'Tis also the festival of Saint John Stone, Religious & Martyr, O.S.A. (died circa 1539), martyred in the reign of the English king Henry VIII, during the Dissolution of the Monasteries, one of the Forty Martyrs of England & Wales: Martyr-link & Wikipedia-link; Wikipedia-link Dissolution of the Monasteries, Martyrs-link England & Wales, & Wikipedia-link England & Wales.

'Tis also the festival of Saint Anthony of Saint Ann, Priest, O.F.M. (1739-1822, "Frei Galvão," A.K.A. Antônio Galvão de Franca), co-founder of the monastery of Our Lady of the Conception of Divine Providence: Saint-link & Wikipedia-link.

Scripture of the Day
Mass Readings—Monday of the Fourth Week of Advent
The Book of Malachi, chapter three, verses one thru four, twenty-three, & twenty-four;
Psalm Twenty-five, verses four & five(a/b), eight & nine, & ten & fourteen
(R/. the Gospel according to Luke, chapter twenty-one, verse twenty-eight);
The Gospel according to Luke, chapter one, verses fifty-seven thru sixty-six.


Commentary: Reflection by Bishop Robert Barron (Word on Fire):
Friends, today’s Gospel tells the story of the birth and naming of John the Baptist. John’s father Zechariah had been rendered speechless after his vision in the sanctuary, but we hear that "his mouth was opened, his tongue freed, and he spoke blessing God." What follows this passage is the wonderful Canticle of Zechariah, which puts Jesus and John in the context of the great story of Israel. I would like to explore two lines of that great prayer today.

The God of Israel, Zechariah prays, "has visited and brought redemption to his people." This is what God always wants to do. He hates the fact that we’ve become enslaved by sin and fear, and accordingly, he wants to liberate us. The central event of the Old Testament is an event of liberation from slavery. We are, as sinners, enslaved to our pride, our envy, our anger, our appetites, our greed, our lust—all of which wrap us up and keep us from being the people that we want to be.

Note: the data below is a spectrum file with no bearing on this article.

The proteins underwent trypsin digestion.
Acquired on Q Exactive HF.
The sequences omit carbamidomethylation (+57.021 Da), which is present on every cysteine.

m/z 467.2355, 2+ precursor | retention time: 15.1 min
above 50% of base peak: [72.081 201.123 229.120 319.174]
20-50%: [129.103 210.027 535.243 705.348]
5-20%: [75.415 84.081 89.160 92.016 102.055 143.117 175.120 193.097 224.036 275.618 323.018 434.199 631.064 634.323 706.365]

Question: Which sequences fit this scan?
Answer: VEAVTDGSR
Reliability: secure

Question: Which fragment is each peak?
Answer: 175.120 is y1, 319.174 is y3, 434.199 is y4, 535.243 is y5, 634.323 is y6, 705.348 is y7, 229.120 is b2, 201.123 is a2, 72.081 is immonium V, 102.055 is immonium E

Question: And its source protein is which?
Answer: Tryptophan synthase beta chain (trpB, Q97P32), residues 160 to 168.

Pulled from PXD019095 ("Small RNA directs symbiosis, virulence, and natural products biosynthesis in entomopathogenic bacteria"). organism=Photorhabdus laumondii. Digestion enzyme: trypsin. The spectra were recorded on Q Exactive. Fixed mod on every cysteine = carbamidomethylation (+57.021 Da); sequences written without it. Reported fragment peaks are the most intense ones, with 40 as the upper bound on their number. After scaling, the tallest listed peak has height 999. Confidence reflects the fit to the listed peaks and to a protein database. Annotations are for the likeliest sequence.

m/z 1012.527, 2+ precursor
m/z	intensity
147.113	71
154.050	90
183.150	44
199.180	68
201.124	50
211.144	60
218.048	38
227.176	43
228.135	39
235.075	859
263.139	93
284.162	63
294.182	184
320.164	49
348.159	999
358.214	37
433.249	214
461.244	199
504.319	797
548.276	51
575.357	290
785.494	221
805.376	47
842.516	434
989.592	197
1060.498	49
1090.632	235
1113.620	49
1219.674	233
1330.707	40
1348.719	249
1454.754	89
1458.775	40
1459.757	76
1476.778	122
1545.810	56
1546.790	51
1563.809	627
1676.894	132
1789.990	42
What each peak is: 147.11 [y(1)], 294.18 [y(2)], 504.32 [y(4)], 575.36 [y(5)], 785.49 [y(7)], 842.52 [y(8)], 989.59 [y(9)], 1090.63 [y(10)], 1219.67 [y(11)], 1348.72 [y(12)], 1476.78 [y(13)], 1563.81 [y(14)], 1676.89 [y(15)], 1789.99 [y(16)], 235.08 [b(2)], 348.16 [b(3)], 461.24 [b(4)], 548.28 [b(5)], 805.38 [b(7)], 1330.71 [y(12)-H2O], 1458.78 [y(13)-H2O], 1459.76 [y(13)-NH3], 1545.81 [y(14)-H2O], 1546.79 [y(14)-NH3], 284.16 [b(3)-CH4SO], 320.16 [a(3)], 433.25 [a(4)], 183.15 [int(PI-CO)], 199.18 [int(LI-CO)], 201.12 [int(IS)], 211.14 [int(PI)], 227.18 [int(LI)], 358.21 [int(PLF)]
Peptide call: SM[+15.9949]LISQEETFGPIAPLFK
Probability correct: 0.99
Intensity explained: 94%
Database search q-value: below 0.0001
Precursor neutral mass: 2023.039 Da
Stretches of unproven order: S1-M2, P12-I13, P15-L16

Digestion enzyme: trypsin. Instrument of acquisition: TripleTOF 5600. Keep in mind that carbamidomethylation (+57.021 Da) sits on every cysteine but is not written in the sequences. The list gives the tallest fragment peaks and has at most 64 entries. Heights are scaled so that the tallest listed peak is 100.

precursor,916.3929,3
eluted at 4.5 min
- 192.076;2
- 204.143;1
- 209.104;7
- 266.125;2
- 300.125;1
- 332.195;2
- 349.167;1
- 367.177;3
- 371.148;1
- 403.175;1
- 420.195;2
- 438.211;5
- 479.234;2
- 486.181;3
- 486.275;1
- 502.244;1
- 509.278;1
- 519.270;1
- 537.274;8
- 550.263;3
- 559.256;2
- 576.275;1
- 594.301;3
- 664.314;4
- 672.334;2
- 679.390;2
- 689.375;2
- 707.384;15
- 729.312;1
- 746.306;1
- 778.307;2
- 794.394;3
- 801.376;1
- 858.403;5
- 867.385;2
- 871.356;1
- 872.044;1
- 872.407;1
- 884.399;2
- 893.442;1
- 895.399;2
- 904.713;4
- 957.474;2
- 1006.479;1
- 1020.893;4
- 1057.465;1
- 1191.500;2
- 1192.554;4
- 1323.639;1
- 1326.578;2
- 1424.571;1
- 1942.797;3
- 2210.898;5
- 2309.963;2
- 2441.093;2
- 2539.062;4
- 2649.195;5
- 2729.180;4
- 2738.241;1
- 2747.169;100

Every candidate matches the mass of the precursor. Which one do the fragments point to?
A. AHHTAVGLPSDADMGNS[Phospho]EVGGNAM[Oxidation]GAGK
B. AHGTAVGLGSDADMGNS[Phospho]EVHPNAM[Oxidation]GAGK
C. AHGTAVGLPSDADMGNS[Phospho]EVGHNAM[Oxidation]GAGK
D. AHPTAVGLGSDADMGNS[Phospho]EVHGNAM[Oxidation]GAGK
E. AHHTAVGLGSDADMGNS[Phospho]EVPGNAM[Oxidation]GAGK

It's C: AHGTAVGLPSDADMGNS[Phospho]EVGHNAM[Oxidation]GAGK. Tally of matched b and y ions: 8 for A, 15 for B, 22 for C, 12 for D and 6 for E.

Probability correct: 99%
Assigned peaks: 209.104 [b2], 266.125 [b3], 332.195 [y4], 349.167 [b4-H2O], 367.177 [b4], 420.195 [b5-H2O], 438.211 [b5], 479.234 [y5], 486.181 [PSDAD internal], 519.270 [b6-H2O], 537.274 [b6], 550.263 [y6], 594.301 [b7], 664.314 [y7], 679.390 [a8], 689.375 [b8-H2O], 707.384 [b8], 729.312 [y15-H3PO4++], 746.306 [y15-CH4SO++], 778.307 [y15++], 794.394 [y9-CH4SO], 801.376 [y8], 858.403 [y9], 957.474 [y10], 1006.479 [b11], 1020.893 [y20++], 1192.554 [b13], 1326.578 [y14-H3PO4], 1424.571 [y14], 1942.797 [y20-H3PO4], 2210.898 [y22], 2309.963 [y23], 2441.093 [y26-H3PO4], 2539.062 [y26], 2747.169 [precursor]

Zechariah continues: "He has raised up a horn for our salvation within the house of David his servant." God will effect this liberation through the instrumentation of a mighty Savior. This should be read against the background of Israel’s long history of military struggle against its enemies. A great warrior has come, and he is from the house of Israel’s greatest soldier, David. God had promised that he would put a descendant of David on the throne of Israel for all eternity, and Zechariah is prophesying that this will take place.

Reflect: How are you "enslaved"? What do you have to do to become free?
Video reflection by Monsignor James Vlaun: United States Conference of Catholic Bishops.

"Advent of Hope" reflection (Array of Hope):
The story of John’s birth reminds us of the importance of names. In Jewish culture, a name is thought to express the identity of a person and often a child is named after a holy or significant relative in the hopes that the child will share in their good qualities. Whereas those gathered wanted to name the child after his father, Zechariah, Elizabeth insisted that he be given the name announced by the angel, because what a person is called matters and obviously God wanted her child to be named John, which in Hebrew is Yochanan, meaning “God is gracious.”

Among all of the titles given to Jesus, “Emmanuel” comes from the Hebrew root 'Immanu'el meaning "God is with us" and Emmanuel is a reminder that God has truly entered into our human experience. No other faith tradition has a God who is both fully divine AND fully human. Jesus has two natures - one human (body and soul) and one divine - in one Divine Person (this is known as the hypostatic union).